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A small but efficient recursive function for printing the permutation of characters in a given string.

Python, 18 lines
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#!/usr/bin/env python
__version__ = "1.1"
"""permute.py-- A small but efficient recursive function for printing the
permutation of the characters of the specified string.
"""
import sys

def printList(alist, blist=[]):
    if not len(alist): print ''.join(blist)
    for i in range(len(alist)):
        blist.append(alist.pop(i))
        printList(alist, blist)
        alist.insert(i, blist.pop())

if __name__ == '__main__':
    k='love'
    if len(sys.argv)>1: k = sys.argv[1]
    printList(list(k))

Done initially as a programming excercise this script uses stacks to build the permutations of the characters in the specified string. This does not check for duplicate characters in the specified string but could be modified easily to do so too. Even though the algorithm above uses text/strings as an example, this can easily be used to work with lists of any sort.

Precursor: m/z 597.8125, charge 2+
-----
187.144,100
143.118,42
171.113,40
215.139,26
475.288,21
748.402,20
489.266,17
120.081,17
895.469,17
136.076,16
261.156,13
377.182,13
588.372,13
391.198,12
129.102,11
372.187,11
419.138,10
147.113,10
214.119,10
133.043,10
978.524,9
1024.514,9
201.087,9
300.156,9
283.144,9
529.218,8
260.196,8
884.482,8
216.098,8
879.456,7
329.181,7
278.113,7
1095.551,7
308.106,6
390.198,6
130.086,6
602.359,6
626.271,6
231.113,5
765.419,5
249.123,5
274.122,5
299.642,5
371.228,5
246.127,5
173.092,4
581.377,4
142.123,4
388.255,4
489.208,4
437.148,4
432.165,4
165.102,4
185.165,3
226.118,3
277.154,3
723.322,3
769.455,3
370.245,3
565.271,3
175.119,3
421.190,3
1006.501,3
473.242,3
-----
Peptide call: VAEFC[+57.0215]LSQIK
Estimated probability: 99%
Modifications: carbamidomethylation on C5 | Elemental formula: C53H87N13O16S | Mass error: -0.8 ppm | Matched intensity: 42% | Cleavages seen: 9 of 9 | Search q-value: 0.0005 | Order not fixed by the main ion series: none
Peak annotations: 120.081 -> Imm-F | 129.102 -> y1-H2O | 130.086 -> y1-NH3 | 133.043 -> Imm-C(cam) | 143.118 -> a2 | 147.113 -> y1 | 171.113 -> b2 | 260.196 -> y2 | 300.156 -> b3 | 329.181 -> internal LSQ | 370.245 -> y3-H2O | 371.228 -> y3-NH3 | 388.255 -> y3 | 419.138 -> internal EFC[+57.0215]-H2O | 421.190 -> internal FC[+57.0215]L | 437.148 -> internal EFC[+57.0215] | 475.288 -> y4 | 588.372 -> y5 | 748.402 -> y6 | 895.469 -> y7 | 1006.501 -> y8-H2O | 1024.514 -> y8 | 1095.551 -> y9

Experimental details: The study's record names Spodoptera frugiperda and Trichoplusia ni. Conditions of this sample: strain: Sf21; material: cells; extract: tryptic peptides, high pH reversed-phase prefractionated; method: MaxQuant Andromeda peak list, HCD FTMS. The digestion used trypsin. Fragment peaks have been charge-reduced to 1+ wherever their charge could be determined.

I also plan to submit one that does combinations.

3 comments

Robin Houston 15 years, 9 months ago  # | flag

A faster way. If you're generating the permutations of a long list, speed matters a lot. The code below is about four times faster than the recipe presented above.

def permute(alist, level=0):
    index, copy, printing = level, list(alist), level+1 == len(alist)

    while 1:
        if printing:
            print ''.join(copy)
        else:
            permute(copy, 1+level);

        if index != 0:
            copy[index-1], copy[index] = copy[index], copy[index-1]

        index -= 1
        if index < 0:
            break
Shalabh Chaturvedi 12 years, 7 months ago  # | flag

A different way using generators. The logic behind generating permutations is a little more visible in the following (IMO):

def getPermutations(a):
   if len(a)==1:
      yield a
   else:
      for i in range(len(a)):
         this = a[i]
         rest = a[:i] + a[i+1:]
         for p in getPermutations(rest):
            yield this + p
Eyal Lotem 10 years, 1 month ago  # | flag

mutable default argument. Its best to avoid those by using:

def ...(...blist=None...):
  if blist == None:
    blist = []
  ...

Or otherwise, this function can only run once in parallel and is not reentrant and not safe (when using threads, or if callbacks eventually re-call it).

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